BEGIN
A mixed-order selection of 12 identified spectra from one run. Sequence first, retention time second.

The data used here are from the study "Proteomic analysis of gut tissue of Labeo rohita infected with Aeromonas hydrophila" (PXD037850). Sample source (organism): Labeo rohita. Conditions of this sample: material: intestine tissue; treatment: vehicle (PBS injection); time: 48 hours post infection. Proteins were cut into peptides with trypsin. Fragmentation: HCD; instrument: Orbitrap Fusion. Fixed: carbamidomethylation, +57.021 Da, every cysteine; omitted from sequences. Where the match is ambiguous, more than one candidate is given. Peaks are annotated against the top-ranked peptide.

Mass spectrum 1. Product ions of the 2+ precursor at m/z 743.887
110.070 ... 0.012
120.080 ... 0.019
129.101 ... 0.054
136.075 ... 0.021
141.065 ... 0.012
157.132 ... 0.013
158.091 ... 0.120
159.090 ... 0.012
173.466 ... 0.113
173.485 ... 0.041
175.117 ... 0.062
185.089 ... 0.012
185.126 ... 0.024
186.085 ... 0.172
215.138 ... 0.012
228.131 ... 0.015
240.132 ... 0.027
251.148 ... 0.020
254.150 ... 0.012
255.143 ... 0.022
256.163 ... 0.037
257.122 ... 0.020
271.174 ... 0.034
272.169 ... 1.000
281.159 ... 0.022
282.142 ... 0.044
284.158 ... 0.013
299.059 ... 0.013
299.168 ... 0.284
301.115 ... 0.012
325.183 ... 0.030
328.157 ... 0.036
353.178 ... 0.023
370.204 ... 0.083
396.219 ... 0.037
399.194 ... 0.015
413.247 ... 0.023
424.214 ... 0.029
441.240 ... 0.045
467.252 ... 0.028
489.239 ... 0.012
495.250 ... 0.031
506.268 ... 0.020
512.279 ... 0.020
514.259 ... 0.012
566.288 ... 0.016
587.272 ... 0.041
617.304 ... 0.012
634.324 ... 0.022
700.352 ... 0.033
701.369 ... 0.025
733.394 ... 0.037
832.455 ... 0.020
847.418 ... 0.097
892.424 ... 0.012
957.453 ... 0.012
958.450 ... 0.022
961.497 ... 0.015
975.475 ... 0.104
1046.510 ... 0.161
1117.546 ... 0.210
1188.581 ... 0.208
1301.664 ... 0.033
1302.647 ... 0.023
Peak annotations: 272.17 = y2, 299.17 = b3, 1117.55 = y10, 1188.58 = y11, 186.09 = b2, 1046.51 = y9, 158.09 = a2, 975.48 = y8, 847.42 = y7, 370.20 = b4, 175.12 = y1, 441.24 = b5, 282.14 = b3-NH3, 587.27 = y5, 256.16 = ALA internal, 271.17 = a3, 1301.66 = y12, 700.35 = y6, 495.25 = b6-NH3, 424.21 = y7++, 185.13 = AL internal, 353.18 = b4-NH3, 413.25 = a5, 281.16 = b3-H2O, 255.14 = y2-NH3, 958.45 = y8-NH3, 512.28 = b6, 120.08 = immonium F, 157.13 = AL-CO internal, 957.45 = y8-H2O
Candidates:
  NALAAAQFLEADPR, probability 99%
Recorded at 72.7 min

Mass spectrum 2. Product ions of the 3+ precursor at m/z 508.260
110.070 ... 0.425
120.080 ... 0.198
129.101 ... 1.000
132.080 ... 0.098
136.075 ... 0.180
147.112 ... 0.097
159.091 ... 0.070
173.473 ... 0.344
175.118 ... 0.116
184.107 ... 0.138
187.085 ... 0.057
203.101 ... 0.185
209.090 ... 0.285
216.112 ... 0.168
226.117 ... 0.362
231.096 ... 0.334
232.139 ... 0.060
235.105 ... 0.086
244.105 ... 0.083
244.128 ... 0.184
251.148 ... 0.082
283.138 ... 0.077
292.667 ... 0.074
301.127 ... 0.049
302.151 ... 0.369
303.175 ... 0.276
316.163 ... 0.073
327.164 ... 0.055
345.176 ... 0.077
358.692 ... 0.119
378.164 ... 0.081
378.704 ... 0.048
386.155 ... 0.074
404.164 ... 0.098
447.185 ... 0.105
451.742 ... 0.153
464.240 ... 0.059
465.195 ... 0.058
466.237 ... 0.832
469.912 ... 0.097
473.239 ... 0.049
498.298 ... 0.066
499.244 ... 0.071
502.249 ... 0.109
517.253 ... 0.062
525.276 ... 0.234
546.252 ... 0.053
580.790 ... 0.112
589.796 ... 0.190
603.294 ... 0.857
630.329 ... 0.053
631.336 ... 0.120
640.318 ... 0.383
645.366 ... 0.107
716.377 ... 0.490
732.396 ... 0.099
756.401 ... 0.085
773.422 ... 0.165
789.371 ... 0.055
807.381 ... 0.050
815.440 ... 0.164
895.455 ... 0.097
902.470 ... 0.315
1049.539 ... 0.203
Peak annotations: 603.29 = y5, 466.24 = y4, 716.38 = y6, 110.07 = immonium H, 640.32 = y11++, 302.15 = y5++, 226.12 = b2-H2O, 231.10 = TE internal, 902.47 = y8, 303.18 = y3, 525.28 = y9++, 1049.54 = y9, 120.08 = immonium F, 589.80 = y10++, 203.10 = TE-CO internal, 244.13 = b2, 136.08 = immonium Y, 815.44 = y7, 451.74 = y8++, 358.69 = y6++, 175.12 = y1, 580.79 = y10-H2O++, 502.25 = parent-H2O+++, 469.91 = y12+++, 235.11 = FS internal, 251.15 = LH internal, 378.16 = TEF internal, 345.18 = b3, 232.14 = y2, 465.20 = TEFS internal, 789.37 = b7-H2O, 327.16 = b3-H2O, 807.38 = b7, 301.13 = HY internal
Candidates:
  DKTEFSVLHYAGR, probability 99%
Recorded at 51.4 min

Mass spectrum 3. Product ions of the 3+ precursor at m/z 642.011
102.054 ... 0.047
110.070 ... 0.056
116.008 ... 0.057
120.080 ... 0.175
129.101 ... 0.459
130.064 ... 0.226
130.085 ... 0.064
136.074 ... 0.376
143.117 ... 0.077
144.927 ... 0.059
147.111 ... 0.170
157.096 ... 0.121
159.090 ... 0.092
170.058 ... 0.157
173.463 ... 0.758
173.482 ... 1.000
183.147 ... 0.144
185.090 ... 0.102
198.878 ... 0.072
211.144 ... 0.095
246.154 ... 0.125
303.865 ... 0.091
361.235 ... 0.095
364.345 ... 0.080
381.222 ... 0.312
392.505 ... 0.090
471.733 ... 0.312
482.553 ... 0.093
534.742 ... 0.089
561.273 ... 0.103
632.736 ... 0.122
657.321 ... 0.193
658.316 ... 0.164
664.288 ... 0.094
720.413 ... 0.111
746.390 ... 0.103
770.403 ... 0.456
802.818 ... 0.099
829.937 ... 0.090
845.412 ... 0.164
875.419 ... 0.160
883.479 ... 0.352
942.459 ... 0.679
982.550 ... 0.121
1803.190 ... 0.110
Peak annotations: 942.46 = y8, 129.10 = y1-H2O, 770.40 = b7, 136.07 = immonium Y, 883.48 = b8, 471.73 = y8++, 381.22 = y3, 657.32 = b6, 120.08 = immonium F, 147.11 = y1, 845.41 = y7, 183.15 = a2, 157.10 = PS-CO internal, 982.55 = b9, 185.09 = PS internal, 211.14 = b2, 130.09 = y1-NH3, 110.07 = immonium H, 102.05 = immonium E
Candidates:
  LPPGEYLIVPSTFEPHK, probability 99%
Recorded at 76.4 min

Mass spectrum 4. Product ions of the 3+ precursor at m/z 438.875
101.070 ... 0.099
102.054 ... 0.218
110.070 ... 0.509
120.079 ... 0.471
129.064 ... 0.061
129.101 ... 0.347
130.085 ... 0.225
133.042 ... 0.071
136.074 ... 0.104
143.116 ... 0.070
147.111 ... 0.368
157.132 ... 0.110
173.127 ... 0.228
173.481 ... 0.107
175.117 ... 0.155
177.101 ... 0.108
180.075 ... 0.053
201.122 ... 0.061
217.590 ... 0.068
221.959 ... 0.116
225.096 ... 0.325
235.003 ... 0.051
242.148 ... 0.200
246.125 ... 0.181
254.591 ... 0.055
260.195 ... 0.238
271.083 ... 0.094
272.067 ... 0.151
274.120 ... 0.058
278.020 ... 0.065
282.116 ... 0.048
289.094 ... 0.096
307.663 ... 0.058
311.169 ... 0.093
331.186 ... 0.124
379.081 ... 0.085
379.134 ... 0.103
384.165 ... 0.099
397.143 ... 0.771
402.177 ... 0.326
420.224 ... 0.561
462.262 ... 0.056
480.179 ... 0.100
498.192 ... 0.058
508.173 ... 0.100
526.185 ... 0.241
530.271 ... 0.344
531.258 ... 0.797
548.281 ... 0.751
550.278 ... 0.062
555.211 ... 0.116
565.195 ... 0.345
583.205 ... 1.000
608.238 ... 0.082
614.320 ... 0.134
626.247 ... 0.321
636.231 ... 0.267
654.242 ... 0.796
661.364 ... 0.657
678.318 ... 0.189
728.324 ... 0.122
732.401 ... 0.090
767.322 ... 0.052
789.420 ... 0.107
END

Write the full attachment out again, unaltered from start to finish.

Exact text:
A mixed-order selection of 12 identified spectra from one run. Sequence first, retention time second.

The data used here are from the study "Proteomic analysis of gut tissue of Labeo rohita infected with Aeromonas hydrophila" (PXD037850). Sample source (organism): Labeo rohita. Conditions of this sample: material: intestine tissue; treatment: vehicle (PBS injection); time: 48 hours post infection. Proteins were cut into peptides with trypsin. Fragmentation: HCD; instrument: Orbitrap Fusion. Fixed: carbamidomethylation, +57.021 Da, every cysteine; omitted from sequences. Where the match is ambiguous, more than one candidate is given. Peaks are annotated against the top-ranked peptide.

Mass spectrum 1. Product ions of the 2+ precursor at m/z 743.887
110.070 ... 0.012
120.080 ... 0.019
129.101 ... 0.054
136.075 ... 0.021
141.065 ... 0.012
157.132 ... 0.013
158.091 ... 0.120
159.090 ... 0.012
173.466 ... 0.113
173.485 ... 0.041
175.117 ... 0.062
185.089 ... 0.012
185.126 ... 0.024
186.085 ... 0.172
215.138 ... 0.012
228.131 ... 0.015
240.132 ... 0.027
251.148 ... 0.020
254.150 ... 0.012
255.143 ... 0.022
256.163 ... 0.037
257.122 ... 0.020
271.174 ... 0.034
272.169 ... 1.000
281.159 ... 0.022
282.142 ... 0.044
284.158 ... 0.013
299.059 ... 0.013
299.168 ... 0.284
301.115 ... 0.012
325.183 ... 0.030
328.157 ... 0.036
353.178 ... 0.023
370.204 ... 0.083
396.219 ... 0.037
399.194 ... 0.015
413.247 ... 0.023
424.214 ... 0.029
441.240 ... 0.045
467.252 ... 0.028
489.239 ... 0.012
495.250 ... 0.031
506.268 ... 0.020
512.279 ... 0.020
514.259 ... 0.012
566.288 ... 0.016
587.272 ... 0.041
617.304 ... 0.012
634.324 ... 0.022
700.352 ... 0.033
701.369 ... 0.025
733.394 ... 0.037
832.455 ... 0.020
847.418 ... 0.097
892.424 ... 0.012
957.453 ... 0.012
958.450 ... 0.022
961.497 ... 0.015
975.475 ... 0.104
1046.510 ... 0.161
1117.546 ... 0.210
1188.581 ... 0.208
1301.664 ... 0.033
1302.647 ... 0.023
Peak annotations: 272.17 = y2, 299.17 = b3, 1117.55 = y10, 1188.58 = y11, 186.09 = b2, 1046.51 = y9, 158.09 = a2, 975.48 = y8, 847.42 = y7, 370.20 = b4, 175.12 = y1, 441.24 = b5, 282.14 = b3-NH3, 587.27 = y5, 256.16 = ALA internal, 271.17 = a3, 1301.66 = y12, 700.35 = y6, 495.25 = b6-NH3, 424.21 = y7++, 185.13 = AL internal, 353.18 = b4-NH3, 413.25 = a5, 281.16 = b3-H2O, 255.14 = y2-NH3, 958.45 = y8-NH3, 512.28 = b6, 120.08 = immonium F, 157.13 = AL-CO internal, 957.45 = y8-H2O
Candidates:
  NALAAAQFLEADPR, probability 99%
Recorded at 72.7 min

Mass spectrum 2. Product ions of the 3+ precursor at m/z 508.260
110.070 ... 0.425
120.080 ... 0.198
129.101 ... 1.000
132.080 ... 0.098
136.075 ... 0.180
147.112 ... 0.097
159.091 ... 0.070
173.473 ... 0.344
175.118 ... 0.116
184.107 ... 0.138
187.085 ... 0.057
203.101 ... 0.185
209.090 ... 0.285
216.112 ... 0.168
226.117 ... 0.362
231.096 ... 0.334
232.139 ... 0.060
235.105 ... 0.086
244.105 ... 0.083
244.128 ... 0.184
251.148 ... 0.082
283.138 ... 0.077
292.667 ... 0.074
301.127 ... 0.049
302.151 ... 0.369
303.175 ... 0.276
316.163 ... 0.073
327.164 ... 0.055
345.176 ... 0.077
358.692 ... 0.119
378.164 ... 0.081
378.704 ... 0.048
386.155 ... 0.074
404.164 ... 0.098
447.185 ... 0.105
451.742 ... 0.153
464.240 ... 0.059
465.195 ... 0.058
466.237 ... 0.832
469.912 ... 0.097
473.239 ... 0.049
498.298 ... 0.066
499.244 ... 0.071
502.249 ... 0.109
517.253 ... 0.062
525.276 ... 0.234
546.252 ... 0.053
580.790 ... 0.112
589.796 ... 0.190
603.294 ... 0.857
630.329 ... 0.053
631.336 ... 0.120
640.318 ... 0.383
645.366 ... 0.107
716.377 ... 0.490
732.396 ... 0.099
756.401 ... 0.085
773.422 ... 0.165
789.371 ... 0.055
807.381 ... 0.050
815.440 ... 0.164
895.455 ... 0.097
902.470 ... 0.315
1049.539 ... 0.203
Peak annotations: 603.29 = y5, 466.24 = y4, 716.38 = y6, 110.07 = immonium H, 640.32 = y11++, 302.15 = y5++, 226.12 = b2-H2O, 231.10 = TE internal, 902.47 = y8, 303.18 = y3, 525.28 = y9++, 1049.54 = y9, 120.08 = immonium F, 589.80 = y10++, 203.10 = TE-CO internal, 244.13 = b2, 136.08 = immonium Y, 815.44 = y7, 451.74 = y8++, 358.69 = y6++, 175.12 = y1, 580.79 = y10-H2O++, 502.25 = parent-H2O+++, 469.91 = y12+++, 235.11 = FS internal, 251.15 = LH internal, 378.16 = TEF internal, 345.18 = b3, 232.14 = y2, 465.20 = TEFS internal, 789.37 = b7-H2O, 327.16 = b3-H2O, 807.38 = b7, 301.13 = HY internal
Candidates:
  DKTEFSVLHYAGR, probability 99%
Recorded at 51.4 min

Mass spectrum 3. Product ions of the 3+ precursor at m/z 642.011
102.054 ... 0.047
110.070 ... 0.056
116.008 ... 0.057
120.080 ... 0.175
129.101 ... 0.459
130.064 ... 0.226
130.085 ... 0.064
136.074 ... 0.376
143.117 ... 0.077
144.927 ... 0.059
147.111 ... 0.170
157.096 ... 0.121
159.090 ... 0.092
170.058 ... 0.157
173.463 ... 0.758
173.482 ... 1.000
183.147 ... 0.144
185.090 ... 0.102
198.878 ... 0.072
211.144 ... 0.095
246.154 ... 0.125
303.865 ... 0.091
361.235 ... 0.095
364.345 ... 0.080
381.222 ... 0.312
392.505 ... 0.090
471.733 ... 0.312
482.553 ... 0.093
534.742 ... 0.089
561.273 ... 0.103
632.736 ... 0.122
657.321 ... 0.193
658.316 ... 0.164
664.288 ... 0.094
720.413 ... 0.111
746.390 ... 0.103
770.403 ... 0.456
802.818 ... 0.099
829.937 ... 0.090
845.412 ... 0.164
875.419 ... 0.160
883.479 ... 0.352
942.459 ... 0.679
982.550 ... 0.121
1803.190 ... 0.110
Peak annotations: 942.46 = y8, 129.10 = y1-H2O, 770.40 = b7, 136.07 = immonium Y, 883.48 = b8, 471.73 = y8++, 381.22 = y3, 657.32 = b6, 120.08 = immonium F, 147.11 = y1, 845.41 = y7, 183.15 = a2, 157.10 = PS-CO internal, 982.55 = b9, 185.09 = PS internal, 211.14 = b2, 130.09 = y1-NH3, 110.07 = immonium H, 102.05 = immonium E
Candidates:
  LPPGEYLIVPSTFEPHK, probability 99%
Recorded at 76.4 min

Mass spectrum 4. Product ions of the 3+ precursor at m/z 438.875
101.070 ... 0.099
102.054 ... 0.218
110.070 ... 0.509
120.079 ... 0.471
129.064 ... 0.061
129.101 ... 0.347
130.085 ... 0.225
133.042 ... 0.071
136.074 ... 0.104
143.116 ... 0.070
147.111 ... 0.368
157.132 ... 0.110
173.127 ... 0.228
173.481 ... 0.107
175.117 ... 0.155
177.101 ... 0.108
180.075 ... 0.053
201.122 ... 0.061
217.590 ... 0.068
221.959 ... 0.116
225.096 ... 0.325
235.003 ... 0.051
242.148 ... 0.200
246.125 ... 0.181
254.591 ... 0.055
260.195 ... 0.238
271.083 ... 0.094
272.067 ... 0.151
274.120 ... 0.058
278.020 ... 0.065
282.116 ... 0.048
289.094 ... 0.096
307.663 ... 0.058
311.169 ... 0.093
331.186 ... 0.124
379.081 ... 0.085
379.134 ... 0.103
384.165 ... 0.099
397.143 ... 0.771
402.177 ... 0.326
420.224 ... 0.561
462.262 ... 0.056
480.179 ... 0.100
498.192 ... 0.058
508.173 ... 0.100
526.185 ... 0.241
530.271 ... 0.344
531.258 ... 0.797
548.281 ... 0.751
550.278 ... 0.062
555.211 ... 0.116
565.195 ... 0.345
583.205 ... 1.000
608.238 ... 0.082
614.320 ... 0.134
626.247 ... 0.321
636.231 ... 0.267
654.242 ... 0.796
661.364 ... 0.657
678.318 ... 0.189
728.324 ... 0.122
732.401 ... 0.090
767.322 ... 0.052
789.420 ... 0.107